This year I’ve planned to travel three times but due to a variety of unfortunate circumstances, I’ve ended up sitting on my ass going slowly stir-crazy for eight (8!) months. I’ve not left the country since Italy last October.
In February I was meant to go to Wales — a tour of the coast, from Cardiff to Pembrokeshire, up to Aberystwyth and finally a day or two under the shadow of Snowdonia, the highest mountain in England and Wales! I booked plush hotel rooms and cute, romantic B&Bs. I worked on my cardiac fitness through a strict training regime. I even dug out the dusty Sebby Sex Manual that hadn’t seen active use since university. AND THEN… the girl cancelled two weeks before we were due to leave. Bugger.
In March there was meant to be an epic coming-of-age trip to the Isle of Skye (in Scotland) with my American cousin Mike. But he broke his leg in a cycling accident (I told him exercise wasn’t healthy, but did he listen, nooo…)
And in April I was meant to go to Ireland… but my host, Irish Dave, was held up in Boston (damn those Americans). I’ve always wondered if all those Davids are bothered by the prefixes they get lumbered with: Fat, Small, Irish, Scottish. I’m often glad that I got lumbered with a 9-letter name (and 35 letters in total… thanks, mum and dad). If nothing else, at least my name is unconventional.
Anyway, May has come and gone (it’s birthday season for our family, so it’s hard to excuse myself to travel), and now it’s June. Never have I felt more ready to travel! My fingers scream at me every time I sit down to type and at night my eyes ache, even when shut. Then there’s the matter of overall fitness — it can’t be good to sit around on your ass for two-thirds of a year, right? I’m amazed that when I do travel, I manage to walk for two weeks without collapsing once — though the regular pizza and gelato breaks probably help…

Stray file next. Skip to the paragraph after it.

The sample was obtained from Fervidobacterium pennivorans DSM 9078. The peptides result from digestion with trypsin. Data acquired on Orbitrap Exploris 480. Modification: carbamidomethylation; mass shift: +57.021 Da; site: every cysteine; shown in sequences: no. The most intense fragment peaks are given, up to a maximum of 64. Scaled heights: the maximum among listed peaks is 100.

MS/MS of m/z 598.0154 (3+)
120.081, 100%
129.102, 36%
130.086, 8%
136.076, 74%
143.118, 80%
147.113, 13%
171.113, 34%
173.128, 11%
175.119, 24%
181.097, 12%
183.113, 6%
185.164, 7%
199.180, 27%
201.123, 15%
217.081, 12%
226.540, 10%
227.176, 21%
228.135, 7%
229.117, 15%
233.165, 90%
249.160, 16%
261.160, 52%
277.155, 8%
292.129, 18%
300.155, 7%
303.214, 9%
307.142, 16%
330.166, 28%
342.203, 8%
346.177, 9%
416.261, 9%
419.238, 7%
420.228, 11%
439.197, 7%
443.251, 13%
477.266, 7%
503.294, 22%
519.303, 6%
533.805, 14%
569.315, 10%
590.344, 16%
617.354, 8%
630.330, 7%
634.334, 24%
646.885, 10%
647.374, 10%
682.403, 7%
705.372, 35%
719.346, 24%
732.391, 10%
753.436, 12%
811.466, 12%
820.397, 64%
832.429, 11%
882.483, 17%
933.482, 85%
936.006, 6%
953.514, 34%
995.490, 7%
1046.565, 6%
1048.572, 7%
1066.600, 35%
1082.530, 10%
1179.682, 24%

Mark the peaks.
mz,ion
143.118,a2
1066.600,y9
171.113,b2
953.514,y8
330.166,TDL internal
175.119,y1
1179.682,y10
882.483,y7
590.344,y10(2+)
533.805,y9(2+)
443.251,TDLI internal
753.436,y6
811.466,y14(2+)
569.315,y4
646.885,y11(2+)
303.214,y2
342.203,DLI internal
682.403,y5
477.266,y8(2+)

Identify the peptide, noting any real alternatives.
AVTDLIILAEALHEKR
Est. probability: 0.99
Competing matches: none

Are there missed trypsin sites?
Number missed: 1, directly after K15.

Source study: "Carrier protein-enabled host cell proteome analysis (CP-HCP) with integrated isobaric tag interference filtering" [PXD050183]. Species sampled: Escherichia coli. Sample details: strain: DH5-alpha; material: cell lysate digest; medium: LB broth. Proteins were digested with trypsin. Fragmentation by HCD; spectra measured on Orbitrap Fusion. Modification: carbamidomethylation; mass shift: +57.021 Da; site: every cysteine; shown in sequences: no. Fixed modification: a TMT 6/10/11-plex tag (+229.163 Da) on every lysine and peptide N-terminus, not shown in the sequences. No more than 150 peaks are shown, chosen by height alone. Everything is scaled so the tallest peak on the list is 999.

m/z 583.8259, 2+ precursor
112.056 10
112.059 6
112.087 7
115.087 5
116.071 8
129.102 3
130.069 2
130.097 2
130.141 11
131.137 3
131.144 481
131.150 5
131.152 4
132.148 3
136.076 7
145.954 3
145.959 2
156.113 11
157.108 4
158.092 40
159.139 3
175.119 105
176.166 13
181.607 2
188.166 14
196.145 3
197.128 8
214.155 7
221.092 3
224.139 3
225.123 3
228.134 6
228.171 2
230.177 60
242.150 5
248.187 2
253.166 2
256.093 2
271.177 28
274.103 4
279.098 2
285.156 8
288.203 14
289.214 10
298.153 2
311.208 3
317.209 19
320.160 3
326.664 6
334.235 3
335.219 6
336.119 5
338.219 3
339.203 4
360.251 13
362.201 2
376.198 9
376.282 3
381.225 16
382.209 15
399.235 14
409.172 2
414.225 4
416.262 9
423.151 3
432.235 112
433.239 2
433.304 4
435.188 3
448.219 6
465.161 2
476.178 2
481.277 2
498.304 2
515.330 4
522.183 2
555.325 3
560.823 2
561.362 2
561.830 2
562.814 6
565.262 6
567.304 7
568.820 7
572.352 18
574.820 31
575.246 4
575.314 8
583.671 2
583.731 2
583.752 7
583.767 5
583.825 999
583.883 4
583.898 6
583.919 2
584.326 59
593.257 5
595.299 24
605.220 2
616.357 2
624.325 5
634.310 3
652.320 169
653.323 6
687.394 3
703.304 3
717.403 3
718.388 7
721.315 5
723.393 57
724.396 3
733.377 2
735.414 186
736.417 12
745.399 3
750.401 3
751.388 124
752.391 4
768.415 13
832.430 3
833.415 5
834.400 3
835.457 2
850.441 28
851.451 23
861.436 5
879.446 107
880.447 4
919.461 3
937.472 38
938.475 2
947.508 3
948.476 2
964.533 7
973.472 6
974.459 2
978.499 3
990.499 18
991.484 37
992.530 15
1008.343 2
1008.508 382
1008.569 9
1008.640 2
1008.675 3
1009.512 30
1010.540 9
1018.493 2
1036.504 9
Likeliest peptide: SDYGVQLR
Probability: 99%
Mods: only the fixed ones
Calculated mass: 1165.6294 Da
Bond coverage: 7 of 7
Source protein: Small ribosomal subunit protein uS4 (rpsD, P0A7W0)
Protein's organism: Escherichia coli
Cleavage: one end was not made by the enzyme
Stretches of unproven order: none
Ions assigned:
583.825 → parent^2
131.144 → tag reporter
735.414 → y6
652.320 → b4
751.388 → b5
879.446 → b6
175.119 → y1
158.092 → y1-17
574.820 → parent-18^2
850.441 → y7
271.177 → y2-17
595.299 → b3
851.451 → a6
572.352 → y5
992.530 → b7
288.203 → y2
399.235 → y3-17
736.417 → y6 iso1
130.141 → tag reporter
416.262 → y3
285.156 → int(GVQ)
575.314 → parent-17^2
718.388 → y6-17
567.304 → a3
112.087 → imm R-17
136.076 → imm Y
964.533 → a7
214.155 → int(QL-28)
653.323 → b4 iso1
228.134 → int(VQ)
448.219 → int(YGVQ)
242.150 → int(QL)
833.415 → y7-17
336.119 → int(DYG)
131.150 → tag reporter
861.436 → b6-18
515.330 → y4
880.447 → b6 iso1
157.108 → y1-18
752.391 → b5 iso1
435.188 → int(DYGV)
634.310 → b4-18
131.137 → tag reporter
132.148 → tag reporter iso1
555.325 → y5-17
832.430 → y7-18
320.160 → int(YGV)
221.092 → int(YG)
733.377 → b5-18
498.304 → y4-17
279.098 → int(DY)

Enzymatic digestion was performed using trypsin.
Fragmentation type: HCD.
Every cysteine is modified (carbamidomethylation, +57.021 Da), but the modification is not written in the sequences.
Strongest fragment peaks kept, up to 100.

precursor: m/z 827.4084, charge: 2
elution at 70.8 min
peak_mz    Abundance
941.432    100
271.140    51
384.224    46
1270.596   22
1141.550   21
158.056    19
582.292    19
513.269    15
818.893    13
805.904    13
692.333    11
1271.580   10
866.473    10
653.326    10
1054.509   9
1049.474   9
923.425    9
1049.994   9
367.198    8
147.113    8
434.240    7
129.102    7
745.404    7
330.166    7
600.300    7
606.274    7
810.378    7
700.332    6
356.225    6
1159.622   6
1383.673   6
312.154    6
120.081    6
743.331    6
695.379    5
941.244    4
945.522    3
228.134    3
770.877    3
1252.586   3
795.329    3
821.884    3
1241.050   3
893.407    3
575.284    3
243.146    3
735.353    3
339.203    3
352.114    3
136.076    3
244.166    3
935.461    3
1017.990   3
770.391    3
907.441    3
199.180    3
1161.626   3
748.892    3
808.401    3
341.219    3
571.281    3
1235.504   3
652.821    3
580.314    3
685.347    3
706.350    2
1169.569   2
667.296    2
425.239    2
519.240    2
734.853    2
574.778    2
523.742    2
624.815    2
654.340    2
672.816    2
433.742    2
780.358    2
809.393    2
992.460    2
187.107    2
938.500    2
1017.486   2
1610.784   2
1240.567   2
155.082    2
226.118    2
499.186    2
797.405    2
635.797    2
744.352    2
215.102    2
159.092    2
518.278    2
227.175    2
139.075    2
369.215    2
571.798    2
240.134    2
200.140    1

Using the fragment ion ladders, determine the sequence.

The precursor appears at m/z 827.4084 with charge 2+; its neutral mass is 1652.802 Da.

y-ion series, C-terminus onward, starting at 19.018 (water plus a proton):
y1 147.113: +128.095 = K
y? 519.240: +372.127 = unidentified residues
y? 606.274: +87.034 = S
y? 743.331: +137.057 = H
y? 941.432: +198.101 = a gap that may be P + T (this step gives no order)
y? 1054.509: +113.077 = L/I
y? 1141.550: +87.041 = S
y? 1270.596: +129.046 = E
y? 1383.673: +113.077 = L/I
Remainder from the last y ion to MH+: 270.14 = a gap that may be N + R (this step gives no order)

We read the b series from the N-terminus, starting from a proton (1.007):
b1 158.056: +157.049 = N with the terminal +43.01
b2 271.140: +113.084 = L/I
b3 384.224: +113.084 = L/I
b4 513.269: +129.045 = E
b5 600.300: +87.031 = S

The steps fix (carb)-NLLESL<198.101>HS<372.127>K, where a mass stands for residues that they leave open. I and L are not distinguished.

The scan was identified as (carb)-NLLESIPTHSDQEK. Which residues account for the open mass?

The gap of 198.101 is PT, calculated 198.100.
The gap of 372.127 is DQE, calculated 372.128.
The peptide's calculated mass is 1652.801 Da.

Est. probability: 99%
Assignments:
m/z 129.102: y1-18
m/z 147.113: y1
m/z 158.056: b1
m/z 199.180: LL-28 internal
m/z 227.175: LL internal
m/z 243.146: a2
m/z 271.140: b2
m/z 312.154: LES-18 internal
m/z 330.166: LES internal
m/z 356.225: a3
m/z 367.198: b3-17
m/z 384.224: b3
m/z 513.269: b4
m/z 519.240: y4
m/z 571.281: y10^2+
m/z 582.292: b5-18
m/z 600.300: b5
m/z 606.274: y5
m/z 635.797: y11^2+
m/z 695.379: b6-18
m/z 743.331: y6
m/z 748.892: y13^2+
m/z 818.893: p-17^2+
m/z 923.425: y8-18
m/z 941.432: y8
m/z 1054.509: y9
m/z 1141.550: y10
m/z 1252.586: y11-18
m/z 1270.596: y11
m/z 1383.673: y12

With that whine out of the way, I can now tell you that I’m going to the Faroe Islands! And there’s no girl, cousin or prefixed Dave involved with the arrangements! The Faroes are a small cluster of islands half way between Scotland and Iceland, i.e. in the middle of frickin’ no where, with a grand total of 49,000 wind-swept citizens. The biggest city, Torshavn, has 13,000 people — but the rest of the population is spread out over the archipelago of 18 islands and 120 towns and villages. The smallest town has a population of… 1. The average temperature at the height of summer, in case you were wondering, is 11 degrees Celsius. But it rarely goes below freezing, what with it being surrounded by lots and lots of water which in turn is under the effect of the Gulf Stream. It’s damp all year round; just how I like it!
Why am I going? Because it’s the most beautiful place in the world. The National Geographic magazine called it the ‘most appealing place in the world’, ahead of the Azores, Bermuda and Hawaii — and if the National Geographic say it’s pretty, who am I to argue?